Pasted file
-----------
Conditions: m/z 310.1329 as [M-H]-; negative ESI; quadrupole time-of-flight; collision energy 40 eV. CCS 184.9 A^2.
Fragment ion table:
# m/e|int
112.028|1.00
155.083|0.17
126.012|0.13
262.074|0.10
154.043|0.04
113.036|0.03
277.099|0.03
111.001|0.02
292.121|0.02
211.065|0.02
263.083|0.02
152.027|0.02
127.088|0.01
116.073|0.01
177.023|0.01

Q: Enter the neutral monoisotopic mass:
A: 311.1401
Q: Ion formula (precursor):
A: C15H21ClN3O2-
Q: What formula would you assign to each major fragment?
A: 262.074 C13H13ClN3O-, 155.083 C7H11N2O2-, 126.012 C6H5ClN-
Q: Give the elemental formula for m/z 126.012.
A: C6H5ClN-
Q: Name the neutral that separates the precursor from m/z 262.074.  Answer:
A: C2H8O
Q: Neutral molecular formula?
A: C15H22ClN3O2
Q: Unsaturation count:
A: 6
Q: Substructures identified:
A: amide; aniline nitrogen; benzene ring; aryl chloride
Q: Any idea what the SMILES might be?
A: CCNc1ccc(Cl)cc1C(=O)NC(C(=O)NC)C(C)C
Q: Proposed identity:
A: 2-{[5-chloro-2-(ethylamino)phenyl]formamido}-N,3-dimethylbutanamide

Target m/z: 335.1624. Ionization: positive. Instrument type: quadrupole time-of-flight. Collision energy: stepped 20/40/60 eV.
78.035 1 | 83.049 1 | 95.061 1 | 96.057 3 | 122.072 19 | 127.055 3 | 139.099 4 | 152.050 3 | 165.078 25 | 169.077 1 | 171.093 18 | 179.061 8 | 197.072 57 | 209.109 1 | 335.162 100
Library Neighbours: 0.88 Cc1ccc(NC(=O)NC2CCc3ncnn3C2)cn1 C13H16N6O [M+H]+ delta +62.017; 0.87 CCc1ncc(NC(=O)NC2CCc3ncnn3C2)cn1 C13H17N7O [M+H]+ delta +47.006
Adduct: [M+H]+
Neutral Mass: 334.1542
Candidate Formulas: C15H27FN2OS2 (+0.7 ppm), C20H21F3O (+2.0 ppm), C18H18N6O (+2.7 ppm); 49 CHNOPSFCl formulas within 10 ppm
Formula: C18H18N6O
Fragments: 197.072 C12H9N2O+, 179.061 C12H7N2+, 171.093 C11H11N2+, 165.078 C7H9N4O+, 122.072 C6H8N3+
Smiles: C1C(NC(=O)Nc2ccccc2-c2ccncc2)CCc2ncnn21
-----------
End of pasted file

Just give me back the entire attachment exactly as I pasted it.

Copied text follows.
Conditions: m/z 310.1329 as [M-H]-; negative ESI; quadrupole time-of-flight; collision energy 40 eV. CCS 184.9 A^2.
Fragment ion table:
# m/e|int
112.028|1.00
155.083|0.17
126.012|0.13
262.074|0.10
154.043|0.04
113.036|0.03
277.099|0.03
111.001|0.02
292.121|0.02
211.065|0.02
263.083|0.02
152.027|0.02
127.088|0.01
116.073|0.01
177.023|0.01

Q: Enter the neutral monoisotopic mass:
A: 311.1401
Q: Ion formula (precursor):
A: C15H21ClN3O2-
Q: What formula would you assign to each major fragment?
A: 262.074 C13H13ClN3O-, 155.083 C7H11N2O2-, 126.012 C6H5ClN-
Q: Give the elemental formula for m/z 126.012.
A: C6H5ClN-
Q: Name the neutral that separates the precursor from m/z 262.074.  Answer:
A: C2H8O
Q: Neutral molecular formula?
A: C15H22ClN3O2
Q: Unsaturation count:
A: 6
Q: Substructures identified:
A: amide; aniline nitrogen; benzene ring; aryl chloride
Q: Any idea what the SMILES might be?
A: CCNc1ccc(Cl)cc1C(=O)NC(C(=O)NC)C(C)C
Q: Proposed identity:
A: 2-{[5-chloro-2-(ethylamino)phenyl]formamido}-N,3-dimethylbutanamide

Target m/z: 335.1624. Ionization: positive. Instrument type: quadrupole time-of-flight. Collision energy: stepped 20/40/60 eV.
78.035 1 | 83.049 1 | 95.061 1 | 96.057 3 | 122.072 19 | 127.055 3 | 139.099 4 | 152.050 3 | 165.078 25 | 169.077 1 | 171.093 18 | 179.061 8 | 197.072 57 | 209.109 1 | 335.162 100
Library Neighbours: 0.88 Cc1ccc(NC(=O)NC2CCc3ncnn3C2)cn1 C13H16N6O [M+H]+ delta +62.017; 0.87 CCc1ncc(NC(=O)NC2CCc3ncnn3C2)cn1 C13H17N7O [M+H]+ delta +47.006
Adduct: [M+H]+
Neutral Mass: 334.1542
Candidate Formulas: C15H27FN2OS2 (+0.7 ppm), C20H21F3O (+2.0 ppm), C18H18N6O (+2.7 ppm); 49 CHNOPSFCl formulas within 10 ppm
Formula: C18H18N6O
Fragments: 197.072 C12H9N2O+, 179.061 C12H7N2+, 171.093 C11H11N2+, 165.078 C7H9N4O+, 122.072 C6H8N3+
Smiles: C1C(NC(=O)Nc2ccccc2-c2ccncc2)CCc2ncnn21